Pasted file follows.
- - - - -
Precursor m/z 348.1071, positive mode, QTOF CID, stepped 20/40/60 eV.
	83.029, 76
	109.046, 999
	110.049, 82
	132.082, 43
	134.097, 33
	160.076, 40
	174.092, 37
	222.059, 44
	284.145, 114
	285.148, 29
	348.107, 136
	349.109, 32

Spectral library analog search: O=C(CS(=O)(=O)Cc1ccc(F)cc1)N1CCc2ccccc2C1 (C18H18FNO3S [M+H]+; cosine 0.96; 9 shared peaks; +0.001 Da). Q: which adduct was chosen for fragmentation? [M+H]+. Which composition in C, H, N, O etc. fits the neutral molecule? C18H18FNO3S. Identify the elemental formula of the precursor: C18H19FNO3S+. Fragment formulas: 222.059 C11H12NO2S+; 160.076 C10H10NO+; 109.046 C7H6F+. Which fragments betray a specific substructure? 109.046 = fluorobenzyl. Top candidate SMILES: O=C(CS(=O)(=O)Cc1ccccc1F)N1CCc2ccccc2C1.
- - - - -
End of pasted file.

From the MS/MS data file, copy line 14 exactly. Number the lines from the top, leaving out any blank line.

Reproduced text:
Spectral library analog search: O=C(CS(=O)(=O)Cc1ccc(F)cc1)N1CCc2ccccc2C1 (C18H18FNO3S [M+H]+; cosine 0.96; 9 shared peaks; +0.001 Da). Q: which adduct was chosen for fragmentation? [M+H]+. Which composition in C, H, N, O etc. fits the neutral molecule? C18H18FNO3S. Identify the elemental formula of the precursor: C18H19FNO3S+. Fragment formulas: 222.059 C11H12NO2S+; 160.076 C10H10NO+; 109.046 C7H6F+. Which fragments betray a specific substructure? 109.046 = fluorobenzyl. Top candidate SMILES: O=C(CS(=O)(=O)Cc1ccccc1F)N1CCc2ccccc2C1.